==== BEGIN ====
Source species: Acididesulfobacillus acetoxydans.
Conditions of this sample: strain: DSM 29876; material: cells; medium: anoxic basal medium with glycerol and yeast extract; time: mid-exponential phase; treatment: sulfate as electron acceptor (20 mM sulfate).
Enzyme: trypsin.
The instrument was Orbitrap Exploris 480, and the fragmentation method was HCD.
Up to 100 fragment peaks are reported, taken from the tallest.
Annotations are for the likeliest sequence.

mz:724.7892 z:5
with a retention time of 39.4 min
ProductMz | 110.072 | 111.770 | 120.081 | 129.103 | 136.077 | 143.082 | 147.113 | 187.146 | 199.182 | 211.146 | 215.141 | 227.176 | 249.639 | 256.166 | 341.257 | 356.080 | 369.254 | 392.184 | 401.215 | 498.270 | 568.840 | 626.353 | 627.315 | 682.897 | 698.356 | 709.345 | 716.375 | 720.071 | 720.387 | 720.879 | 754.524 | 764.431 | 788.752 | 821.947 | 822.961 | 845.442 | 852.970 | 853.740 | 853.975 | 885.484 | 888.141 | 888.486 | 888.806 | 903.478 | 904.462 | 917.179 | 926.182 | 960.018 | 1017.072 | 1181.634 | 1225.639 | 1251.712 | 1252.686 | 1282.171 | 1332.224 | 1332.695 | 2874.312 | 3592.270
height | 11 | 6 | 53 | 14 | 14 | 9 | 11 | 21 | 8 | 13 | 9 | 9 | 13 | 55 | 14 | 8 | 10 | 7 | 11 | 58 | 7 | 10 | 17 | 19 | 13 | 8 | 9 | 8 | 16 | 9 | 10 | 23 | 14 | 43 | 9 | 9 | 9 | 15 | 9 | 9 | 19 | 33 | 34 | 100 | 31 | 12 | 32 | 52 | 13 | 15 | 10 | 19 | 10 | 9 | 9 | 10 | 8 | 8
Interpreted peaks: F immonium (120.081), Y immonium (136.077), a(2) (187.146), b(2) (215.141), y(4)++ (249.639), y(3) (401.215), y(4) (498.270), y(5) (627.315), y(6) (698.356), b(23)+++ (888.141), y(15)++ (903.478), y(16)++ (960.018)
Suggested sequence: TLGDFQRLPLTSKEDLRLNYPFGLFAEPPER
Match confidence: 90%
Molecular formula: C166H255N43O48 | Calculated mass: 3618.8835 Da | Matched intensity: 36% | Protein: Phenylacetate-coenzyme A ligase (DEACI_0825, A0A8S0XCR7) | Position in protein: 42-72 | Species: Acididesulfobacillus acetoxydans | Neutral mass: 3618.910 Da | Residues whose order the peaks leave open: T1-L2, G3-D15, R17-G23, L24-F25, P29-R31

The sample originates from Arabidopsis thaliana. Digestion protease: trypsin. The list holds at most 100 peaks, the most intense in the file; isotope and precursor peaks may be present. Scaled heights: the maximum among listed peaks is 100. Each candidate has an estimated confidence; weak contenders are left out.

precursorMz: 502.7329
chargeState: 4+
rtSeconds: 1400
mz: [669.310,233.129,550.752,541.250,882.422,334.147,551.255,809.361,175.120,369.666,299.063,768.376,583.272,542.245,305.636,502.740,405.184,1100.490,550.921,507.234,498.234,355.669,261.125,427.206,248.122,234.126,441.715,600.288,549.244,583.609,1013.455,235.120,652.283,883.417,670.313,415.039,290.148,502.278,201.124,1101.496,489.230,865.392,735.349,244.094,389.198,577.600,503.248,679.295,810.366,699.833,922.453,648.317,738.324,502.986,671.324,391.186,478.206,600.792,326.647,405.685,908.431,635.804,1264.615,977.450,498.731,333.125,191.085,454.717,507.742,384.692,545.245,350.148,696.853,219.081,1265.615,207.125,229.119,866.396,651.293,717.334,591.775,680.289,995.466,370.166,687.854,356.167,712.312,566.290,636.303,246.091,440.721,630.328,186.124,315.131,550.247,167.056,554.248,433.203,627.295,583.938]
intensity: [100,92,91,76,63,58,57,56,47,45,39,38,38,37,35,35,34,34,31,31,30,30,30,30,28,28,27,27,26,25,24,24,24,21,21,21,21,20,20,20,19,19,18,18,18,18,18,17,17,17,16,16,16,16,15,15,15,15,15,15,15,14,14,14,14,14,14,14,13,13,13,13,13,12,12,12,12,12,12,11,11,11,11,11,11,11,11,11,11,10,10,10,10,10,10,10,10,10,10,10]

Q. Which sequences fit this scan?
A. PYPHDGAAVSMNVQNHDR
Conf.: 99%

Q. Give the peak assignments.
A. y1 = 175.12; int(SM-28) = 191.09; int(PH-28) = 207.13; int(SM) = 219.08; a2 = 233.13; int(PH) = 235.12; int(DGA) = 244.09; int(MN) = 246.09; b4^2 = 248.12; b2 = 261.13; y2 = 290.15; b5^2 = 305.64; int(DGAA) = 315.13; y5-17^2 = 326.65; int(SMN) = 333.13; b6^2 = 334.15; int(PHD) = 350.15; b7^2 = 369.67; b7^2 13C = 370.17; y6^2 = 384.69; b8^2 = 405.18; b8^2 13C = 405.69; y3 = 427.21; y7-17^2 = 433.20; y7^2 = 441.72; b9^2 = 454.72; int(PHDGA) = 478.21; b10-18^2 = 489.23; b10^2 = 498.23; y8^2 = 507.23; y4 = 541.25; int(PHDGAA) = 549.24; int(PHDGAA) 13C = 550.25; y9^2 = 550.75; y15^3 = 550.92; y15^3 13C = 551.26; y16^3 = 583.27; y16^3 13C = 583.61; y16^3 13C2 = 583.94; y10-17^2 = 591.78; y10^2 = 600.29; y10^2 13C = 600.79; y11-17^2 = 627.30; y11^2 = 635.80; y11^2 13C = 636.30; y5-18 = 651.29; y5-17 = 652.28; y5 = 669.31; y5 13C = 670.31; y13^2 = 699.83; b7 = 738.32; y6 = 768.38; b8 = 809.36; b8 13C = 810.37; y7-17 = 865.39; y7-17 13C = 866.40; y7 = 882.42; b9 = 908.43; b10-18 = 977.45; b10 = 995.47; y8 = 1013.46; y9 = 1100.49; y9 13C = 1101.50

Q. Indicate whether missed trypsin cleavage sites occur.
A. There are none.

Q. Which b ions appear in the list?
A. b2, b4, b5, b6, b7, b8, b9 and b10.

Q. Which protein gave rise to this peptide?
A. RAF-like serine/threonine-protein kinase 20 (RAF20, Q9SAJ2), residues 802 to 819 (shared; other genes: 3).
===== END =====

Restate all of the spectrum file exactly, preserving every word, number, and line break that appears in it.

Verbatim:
Source species: Acididesulfobacillus acetoxydans.
Conditions of this sample: strain: DSM 29876; material: cells; medium: anoxic basal medium with glycerol and yeast extract; time: mid-exponential phase; treatment: sulfate as electron acceptor (20 mM sulfate).
Enzyme: trypsin.
The instrument was Orbitrap Exploris 480, and the fragmentation method was HCD.
Up to 100 fragment peaks are reported, taken from the tallest.
Annotations are for the likeliest sequence.

mz:724.7892 z:5
with a retention time of 39.4 min
ProductMz | 110.072 | 111.770 | 120.081 | 129.103 | 136.077 | 143.082 | 147.113 | 187.146 | 199.182 | 211.146 | 215.141 | 227.176 | 249.639 | 256.166 | 341.257 | 356.080 | 369.254 | 392.184 | 401.215 | 498.270 | 568.840 | 626.353 | 627.315 | 682.897 | 698.356 | 709.345 | 716.375 | 720.071 | 720.387 | 720.879 | 754.524 | 764.431 | 788.752 | 821.947 | 822.961 | 845.442 | 852.970 | 853.740 | 853.975 | 885.484 | 888.141 | 888.486 | 888.806 | 903.478 | 904.462 | 917.179 | 926.182 | 960.018 | 1017.072 | 1181.634 | 1225.639 | 1251.712 | 1252.686 | 1282.171 | 1332.224 | 1332.695 | 2874.312 | 3592.270
height | 11 | 6 | 53 | 14 | 14 | 9 | 11 | 21 | 8 | 13 | 9 | 9 | 13 | 55 | 14 | 8 | 10 | 7 | 11 | 58 | 7 | 10 | 17 | 19 | 13 | 8 | 9 | 8 | 16 | 9 | 10 | 23 | 14 | 43 | 9 | 9 | 9 | 15 | 9 | 9 | 19 | 33 | 34 | 100 | 31 | 12 | 32 | 52 | 13 | 15 | 10 | 19 | 10 | 9 | 9 | 10 | 8 | 8
Interpreted peaks: F immonium (120.081), Y immonium (136.077), a(2) (187.146), b(2) (215.141), y(4)++ (249.639), y(3) (401.215), y(4) (498.270), y(5) (627.315), y(6) (698.356), b(23)+++ (888.141), y(15)++ (903.478), y(16)++ (960.018)
Suggested sequence: TLGDFQRLPLTSKEDLRLNYPFGLFAEPPER
Match confidence: 90%
Molecular formula: C166H255N43O48 | Calculated mass: 3618.8835 Da | Matched intensity: 36% | Protein: Phenylacetate-coenzyme A ligase (DEACI_0825, A0A8S0XCR7) | Position in protein: 42-72 | Species: Acididesulfobacillus acetoxydans | Neutral mass: 3618.910 Da | Residues whose order the peaks leave open: T1-L2, G3-D15, R17-G23, L24-F25, P29-R31

The sample originates from Arabidopsis thaliana. Digestion protease: trypsin. The list holds at most 100 peaks, the most intense in the file; isotope and precursor peaks may be present. Scaled heights: the maximum among listed peaks is 100. Each candidate has an estimated confidence; weak contenders are left out.

precursorMz: 502.7329
chargeState: 4+
rtSeconds: 1400
mz: [669.310,233.129,550.752,541.250,882.422,334.147,551.255,809.361,175.120,369.666,299.063,768.376,583.272,542.245,305.636,502.740,405.184,1100.490,550.921,507.234,498.234,355.669,261.125,427.206,248.122,234.126,441.715,600.288,549.244,583.609,1013.455,235.120,652.283,883.417,670.313,415.039,290.148,502.278,201.124,1101.496,489.230,865.392,735.349,244.094,389.198,577.600,503.248,679.295,810.366,699.833,922.453,648.317,738.324,502.986,671.324,391.186,478.206,600.792,326.647,405.685,908.431,635.804,1264.615,977.450,498.731,333.125,191.085,454.717,507.742,384.692,545.245,350.148,696.853,219.081,1265.615,207.125,229.119,866.396,651.293,717.334,591.775,680.289,995.466,370.166,687.854,356.167,712.312,566.290,636.303,246.091,440.721,630.328,186.124,315.131,550.247,167.056,554.248,433.203,627.295,583.938]
intensity: [100,92,91,76,63,58,57,56,47,45,39,38,38,37,35,35,34,34,31,31,30,30,30,30,28,28,27,27,26,25,24,24,24,21,21,21,21,20,20,20,19,19,18,18,18,18,18,17,17,17,16,16,16,16,15,15,15,15,15,15,15,14,14,14,14,14,14,14,13,13,13,13,13,12,12,12,12,12,12,11,11,11,11,11,11,11,11,11,11,10,10,10,10,10,10,10,10,10,10,10]

Q. Which sequences fit this scan?
A. PYPHDGAAVSMNVQNHDR
Conf.: 99%

Q. Give the peak assignments.
A. y1 = 175.12; int(SM-28) = 191.09; int(PH-28) = 207.13; int(SM) = 219.08; a2 = 233.13; int(PH) = 235.12; int(DGA) = 244.09; int(MN) = 246.09; b4^2 = 248.12; b2 = 261.13; y2 = 290.15; b5^2 = 305.64; int(DGAA) = 315.13; y5-17^2 = 326.65; int(SMN) = 333.13; b6^2 = 334.15; int(PHD) = 350.15; b7^2 = 369.67; b7^2 13C = 370.17; y6^2 = 384.69; b8^2 = 405.18; b8^2 13C = 405.69; y3 = 427.21; y7-17^2 = 433.20; y7^2 = 441.72; b9^2 = 454.72; int(PHDGA) = 478.21; b10-18^2 = 489.23; b10^2 = 498.23; y8^2 = 507.23; y4 = 541.25; int(PHDGAA) = 549.24; int(PHDGAA) 13C = 550.25; y9^2 = 550.75; y15^3 = 550.92; y15^3 13C = 551.26; y16^3 = 583.27; y16^3 13C = 583.61; y16^3 13C2 = 583.94; y10-17^2 = 591.78; y10^2 = 600.29; y10^2 13C = 600.79; y11-17^2 = 627.30; y11^2 = 635.80; y11^2 13C = 636.30; y5-18 = 651.29; y5-17 = 652.28; y5 = 669.31; y5 13C = 670.31; y13^2 = 699.83; b7 = 738.32; y6 = 768.38; b8 = 809.36; b8 13C = 810.37; y7-17 = 865.39; y7-17 13C = 866.40; y7 = 882.42; b9 = 908.43; b10-18 = 977.45; b10 = 995.47; y8 = 1013.46; y9 = 1100.49; y9 13C = 1101.50

Q. Indicate whether missed trypsin cleavage sites occur.
A. There are none.

Q. Which b ions appear in the list?
A. b2, b4, b5, b6, b7, b8, b9 and b10.

Q. Which protein gave rise to this peptide?
A. RAF-like serine/threonine-protein kinase 20 (RAF20, Q9SAJ2), residues 802 to 819 (shared; other genes: 3).